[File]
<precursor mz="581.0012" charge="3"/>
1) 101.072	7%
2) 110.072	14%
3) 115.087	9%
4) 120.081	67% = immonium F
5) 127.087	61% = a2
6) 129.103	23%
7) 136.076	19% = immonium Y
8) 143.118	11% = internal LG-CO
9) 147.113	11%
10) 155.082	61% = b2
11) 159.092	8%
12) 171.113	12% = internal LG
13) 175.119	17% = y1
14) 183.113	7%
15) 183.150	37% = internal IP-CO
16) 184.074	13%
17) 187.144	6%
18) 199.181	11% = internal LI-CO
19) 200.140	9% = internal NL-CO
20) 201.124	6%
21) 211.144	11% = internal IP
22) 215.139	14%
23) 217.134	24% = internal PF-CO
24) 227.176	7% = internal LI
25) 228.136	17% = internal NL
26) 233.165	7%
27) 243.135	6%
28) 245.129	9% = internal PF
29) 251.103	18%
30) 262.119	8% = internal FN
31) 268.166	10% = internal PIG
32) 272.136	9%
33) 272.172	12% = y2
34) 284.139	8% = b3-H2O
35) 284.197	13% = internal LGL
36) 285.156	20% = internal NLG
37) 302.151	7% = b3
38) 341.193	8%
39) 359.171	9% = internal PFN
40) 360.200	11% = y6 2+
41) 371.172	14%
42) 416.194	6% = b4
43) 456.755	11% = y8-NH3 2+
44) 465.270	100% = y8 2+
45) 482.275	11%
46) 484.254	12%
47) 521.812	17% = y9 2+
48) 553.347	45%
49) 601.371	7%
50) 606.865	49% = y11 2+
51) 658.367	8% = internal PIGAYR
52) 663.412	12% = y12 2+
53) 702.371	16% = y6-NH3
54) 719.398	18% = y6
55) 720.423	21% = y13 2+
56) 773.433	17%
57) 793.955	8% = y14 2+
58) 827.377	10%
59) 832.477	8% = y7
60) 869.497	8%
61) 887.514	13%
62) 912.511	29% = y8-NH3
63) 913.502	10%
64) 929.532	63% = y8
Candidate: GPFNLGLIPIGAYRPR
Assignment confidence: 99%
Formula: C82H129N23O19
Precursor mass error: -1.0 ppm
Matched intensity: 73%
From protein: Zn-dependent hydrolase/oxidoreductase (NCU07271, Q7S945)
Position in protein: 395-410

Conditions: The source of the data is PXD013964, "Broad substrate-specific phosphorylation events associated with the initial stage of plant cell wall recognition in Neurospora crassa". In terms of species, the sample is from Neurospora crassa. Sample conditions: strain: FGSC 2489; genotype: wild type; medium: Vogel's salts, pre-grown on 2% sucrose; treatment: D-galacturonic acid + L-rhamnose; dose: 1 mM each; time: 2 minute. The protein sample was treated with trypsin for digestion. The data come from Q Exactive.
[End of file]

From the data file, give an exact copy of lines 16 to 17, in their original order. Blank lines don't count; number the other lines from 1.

15) 183.150	37% = internal IP-CO
16) 184.074	13%